swash plate engine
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31-12-2010, 03:28 PM
Swashplate Engines.DOC (Size: 1.1 MB / Downloads: 154)
The swashplate engine (also sometimes called axial engine or barrel engine) is a type of reciprocating engine that replaces the common crankshaft with a circular plate (the swashplate). Pistons press down on the plate in sequence, forcing it to nutate around its center. This motion can be simulated by placing a CD on a ball bearing at its centre and pressing down at progressive places around its circumference. The plate, also known as a wobble plate, is typically geared to produce rotary motion. An alternate design replaces the plate with a sine-shaped cam, and is thus known as a cam engine.
The key advantage of the design is that the cylinders are arranged in parallel around the edge of the plate, and possibly on either side of it as well, and are aligned with the output shaft rather than at 90 degrees as in crankshaft engines. This results in a very compact, cylindrical engine, for which reason the design is also known as a barrel engine.
The arrangement also allows the compression ratio of the engine to be changed whilst running by adjusting the distance of the plate from the cylinders.
The first known swashplate engine design was introduced by Statax-Motor of Zurich, Switzerland in 1913. Only a single prototype was produced, which is currently held in the Kensington Museum in London. In 1914 the company moved to London to become the Statax Engine Company and planned on introducting a series of rotary engines; a 3 cylinder of 10 hp, a 5 cyl of 40 hp, a 7 cyl of 80 hp, and a 10 cyl of 100 hp. It appears only the 40 hp design was ever produced, and installed in a Caudron G.II for the British 1914 Aerial Derby but was withdrawn before the flight. Hansen introduced an all-aluminum version of this design in 1922, but it is not clear if it was produced in any quantity. Much improved versions were introduced by Statax's German division in 1929, producing 42 hp in a new sleeve valve version known as the 29B. Greenwood and Raymond of San Francisco acquired the patent rights for the US, Canada, and Japan, and planned a 5 cylinder of 100 hp and a 9 cylinder of 350 hp.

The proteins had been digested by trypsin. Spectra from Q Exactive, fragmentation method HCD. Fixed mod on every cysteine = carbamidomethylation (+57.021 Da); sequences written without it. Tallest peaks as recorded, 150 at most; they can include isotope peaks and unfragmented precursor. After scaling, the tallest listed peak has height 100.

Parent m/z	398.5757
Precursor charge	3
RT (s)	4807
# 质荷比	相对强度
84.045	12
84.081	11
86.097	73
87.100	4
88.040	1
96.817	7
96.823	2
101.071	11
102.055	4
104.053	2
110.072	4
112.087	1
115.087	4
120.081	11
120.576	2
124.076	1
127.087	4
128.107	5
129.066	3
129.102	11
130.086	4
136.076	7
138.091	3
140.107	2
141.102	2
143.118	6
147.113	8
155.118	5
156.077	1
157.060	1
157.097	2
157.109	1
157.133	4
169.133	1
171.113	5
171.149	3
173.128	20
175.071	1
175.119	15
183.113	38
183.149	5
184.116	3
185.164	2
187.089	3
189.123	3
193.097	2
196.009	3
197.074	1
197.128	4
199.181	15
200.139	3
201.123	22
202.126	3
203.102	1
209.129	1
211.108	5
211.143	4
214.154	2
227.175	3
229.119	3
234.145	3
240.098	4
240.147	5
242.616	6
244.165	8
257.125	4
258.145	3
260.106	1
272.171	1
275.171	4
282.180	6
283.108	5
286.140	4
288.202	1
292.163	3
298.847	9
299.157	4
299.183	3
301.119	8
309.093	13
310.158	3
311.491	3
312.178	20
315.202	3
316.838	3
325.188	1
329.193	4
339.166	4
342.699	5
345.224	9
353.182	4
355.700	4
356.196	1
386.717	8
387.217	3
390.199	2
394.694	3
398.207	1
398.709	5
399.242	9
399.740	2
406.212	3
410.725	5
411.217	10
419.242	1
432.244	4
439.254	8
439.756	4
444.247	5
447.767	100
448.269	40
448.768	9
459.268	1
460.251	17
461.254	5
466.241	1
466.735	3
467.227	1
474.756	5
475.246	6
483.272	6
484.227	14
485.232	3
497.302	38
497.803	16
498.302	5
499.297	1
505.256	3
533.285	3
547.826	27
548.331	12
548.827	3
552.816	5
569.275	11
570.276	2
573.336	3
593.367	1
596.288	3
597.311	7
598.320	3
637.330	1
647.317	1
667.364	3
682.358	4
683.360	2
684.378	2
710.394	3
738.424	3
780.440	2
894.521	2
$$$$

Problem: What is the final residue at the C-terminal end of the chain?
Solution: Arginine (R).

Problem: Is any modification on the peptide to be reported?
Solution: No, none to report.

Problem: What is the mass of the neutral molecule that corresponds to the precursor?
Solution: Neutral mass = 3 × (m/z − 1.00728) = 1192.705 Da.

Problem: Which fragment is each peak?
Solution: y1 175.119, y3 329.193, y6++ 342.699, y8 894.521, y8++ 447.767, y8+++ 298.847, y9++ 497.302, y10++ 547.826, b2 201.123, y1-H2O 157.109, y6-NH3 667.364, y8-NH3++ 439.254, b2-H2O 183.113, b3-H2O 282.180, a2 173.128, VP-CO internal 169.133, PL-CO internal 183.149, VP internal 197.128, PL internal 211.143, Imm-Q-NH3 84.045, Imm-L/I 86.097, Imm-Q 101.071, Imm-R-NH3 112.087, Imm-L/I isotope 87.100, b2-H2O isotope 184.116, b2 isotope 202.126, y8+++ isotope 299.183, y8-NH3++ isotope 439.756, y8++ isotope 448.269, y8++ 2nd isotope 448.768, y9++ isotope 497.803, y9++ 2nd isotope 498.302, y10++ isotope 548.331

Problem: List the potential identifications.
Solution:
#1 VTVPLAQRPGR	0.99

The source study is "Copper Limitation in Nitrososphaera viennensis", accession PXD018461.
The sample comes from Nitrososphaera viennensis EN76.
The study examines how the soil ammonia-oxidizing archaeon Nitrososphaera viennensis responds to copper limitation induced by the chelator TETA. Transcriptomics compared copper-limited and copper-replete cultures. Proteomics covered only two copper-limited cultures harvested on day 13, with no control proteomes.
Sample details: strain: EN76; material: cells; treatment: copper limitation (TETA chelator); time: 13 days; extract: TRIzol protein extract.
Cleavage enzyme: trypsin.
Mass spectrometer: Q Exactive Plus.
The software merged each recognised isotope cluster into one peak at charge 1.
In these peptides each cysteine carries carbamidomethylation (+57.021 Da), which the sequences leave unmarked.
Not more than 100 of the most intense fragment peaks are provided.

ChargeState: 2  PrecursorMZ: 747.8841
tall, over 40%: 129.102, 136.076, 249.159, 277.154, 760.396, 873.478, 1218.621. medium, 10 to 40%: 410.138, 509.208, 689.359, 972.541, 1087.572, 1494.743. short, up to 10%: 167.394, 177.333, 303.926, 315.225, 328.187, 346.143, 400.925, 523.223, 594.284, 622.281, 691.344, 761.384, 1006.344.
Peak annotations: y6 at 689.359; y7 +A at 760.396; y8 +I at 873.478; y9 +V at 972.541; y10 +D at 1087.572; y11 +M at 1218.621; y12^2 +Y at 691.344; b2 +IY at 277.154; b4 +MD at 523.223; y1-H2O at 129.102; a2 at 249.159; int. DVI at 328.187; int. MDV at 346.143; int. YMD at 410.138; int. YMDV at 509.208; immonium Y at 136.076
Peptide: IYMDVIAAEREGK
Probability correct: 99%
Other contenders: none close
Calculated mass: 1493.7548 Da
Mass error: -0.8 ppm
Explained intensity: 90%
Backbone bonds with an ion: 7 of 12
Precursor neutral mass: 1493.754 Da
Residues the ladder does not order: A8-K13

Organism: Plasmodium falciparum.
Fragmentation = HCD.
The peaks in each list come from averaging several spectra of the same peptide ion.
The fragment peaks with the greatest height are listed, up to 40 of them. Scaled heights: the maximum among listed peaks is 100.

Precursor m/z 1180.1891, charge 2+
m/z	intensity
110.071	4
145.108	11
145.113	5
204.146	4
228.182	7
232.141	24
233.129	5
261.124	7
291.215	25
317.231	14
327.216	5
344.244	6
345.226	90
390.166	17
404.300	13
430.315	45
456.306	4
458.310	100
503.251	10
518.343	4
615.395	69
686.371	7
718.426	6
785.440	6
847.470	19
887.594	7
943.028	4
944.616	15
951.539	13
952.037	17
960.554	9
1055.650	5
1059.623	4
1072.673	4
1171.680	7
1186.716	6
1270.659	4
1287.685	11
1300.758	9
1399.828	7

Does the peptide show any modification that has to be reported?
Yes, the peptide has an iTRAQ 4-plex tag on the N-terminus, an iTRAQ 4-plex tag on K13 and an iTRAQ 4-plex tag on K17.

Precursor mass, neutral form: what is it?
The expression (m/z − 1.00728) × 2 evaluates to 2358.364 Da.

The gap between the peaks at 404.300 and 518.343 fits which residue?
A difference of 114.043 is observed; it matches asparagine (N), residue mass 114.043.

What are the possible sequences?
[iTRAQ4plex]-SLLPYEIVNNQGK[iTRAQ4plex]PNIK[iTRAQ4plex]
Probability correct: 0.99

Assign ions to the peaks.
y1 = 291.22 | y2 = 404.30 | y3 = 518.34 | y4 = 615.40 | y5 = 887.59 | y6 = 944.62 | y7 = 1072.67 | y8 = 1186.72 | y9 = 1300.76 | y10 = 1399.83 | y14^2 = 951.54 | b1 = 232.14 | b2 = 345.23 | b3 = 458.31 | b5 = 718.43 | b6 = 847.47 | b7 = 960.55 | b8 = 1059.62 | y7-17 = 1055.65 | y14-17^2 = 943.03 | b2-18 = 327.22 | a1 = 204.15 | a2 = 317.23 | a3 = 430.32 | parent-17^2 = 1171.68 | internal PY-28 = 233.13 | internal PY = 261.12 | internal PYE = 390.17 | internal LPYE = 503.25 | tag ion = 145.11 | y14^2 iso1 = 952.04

Experimental barrel engines for aircraft use were built and tested by Mr J.O. Almen of Seattle, WA in the early 1920s, and by the mid-1920s the water-cooled Almen A-4 (18 cylinders, two groups of nine each horizontally opposed) had passed its United States Air Corps acceptance tests. It however never entered production, reportedly due to limited funds and the Air Corps' growing emphasis on air-cooled radial engines. The A-4 had much smaller frontal area than water-cooled engines of comparable power output, and thereby offered better streamlining possibilities. It was rated at 425 horsepower (317 kW), and weighed only 749 pounds (340 kg), thus giving a power/weight ratio of better than 1:2, a considerable design achievement at the time.
Indian motorcycle also introduced a swashplate engine, the Alfaro, in 1938. The Alfaro is a perfect example of the "put in everything" design, as it included a sleeve valve system based on a rotating cylinder head, a design that never entered production on any engine.
Stephen DuPont in 2006 wrote a small book, A 1911 Spanish Pilot and MIT Aeroengineer and his 1938 Aeroengine Upgraded for Today, ISBN 0-9777134-0-7, which details the development of a barrel engine for aircraft and contains a brief biography of its inventor, Heraclio Alfaro. DuPont was the son of the founder of the Indian motorcycle company; Alfaro was one of his professors at MIT. DuPont later worked further on developing the barrel engine, particlarly for a helicopter, the Doman.
Some small barrel engines were produced by the H.L.F. Trebert Engine Works of Rochester, New York for marine usage.
Perhaps the most refined of the designs was the British Wooler motorcycle engine of 1937. This design used two pistons per cylinder, moving in opposite directions (see the Junkers Jumo 205 for details). The connecting rods attached to a tilting plate through ball joints, and the plate in turn drove a swashplate for power.
More recently, Axial Vector Engine Company has been attempting to re-introduce the concept, although with limited success to date. Their engine, like many of the others on this list, also suffers from the "put in everything" problem, including piezoelectric valves and ignition, ceramic cylinder liners with no piston rings, and a variety of other advanced features.
In 1911 the Macomber Rotary Engine Company of Los Angeles marketed one of the first axial internal-combustion engines, manufactured by the Avis Engine Company of Allston, Massachusetts. A four-stroke, air-cooled unit, it had seven cylinders and a variable compression ratio, altered by changing the wobble-plate angle and hence the length of piston stroke. It was called a "rotary engine" because the entire engine rotated apart from the end casings.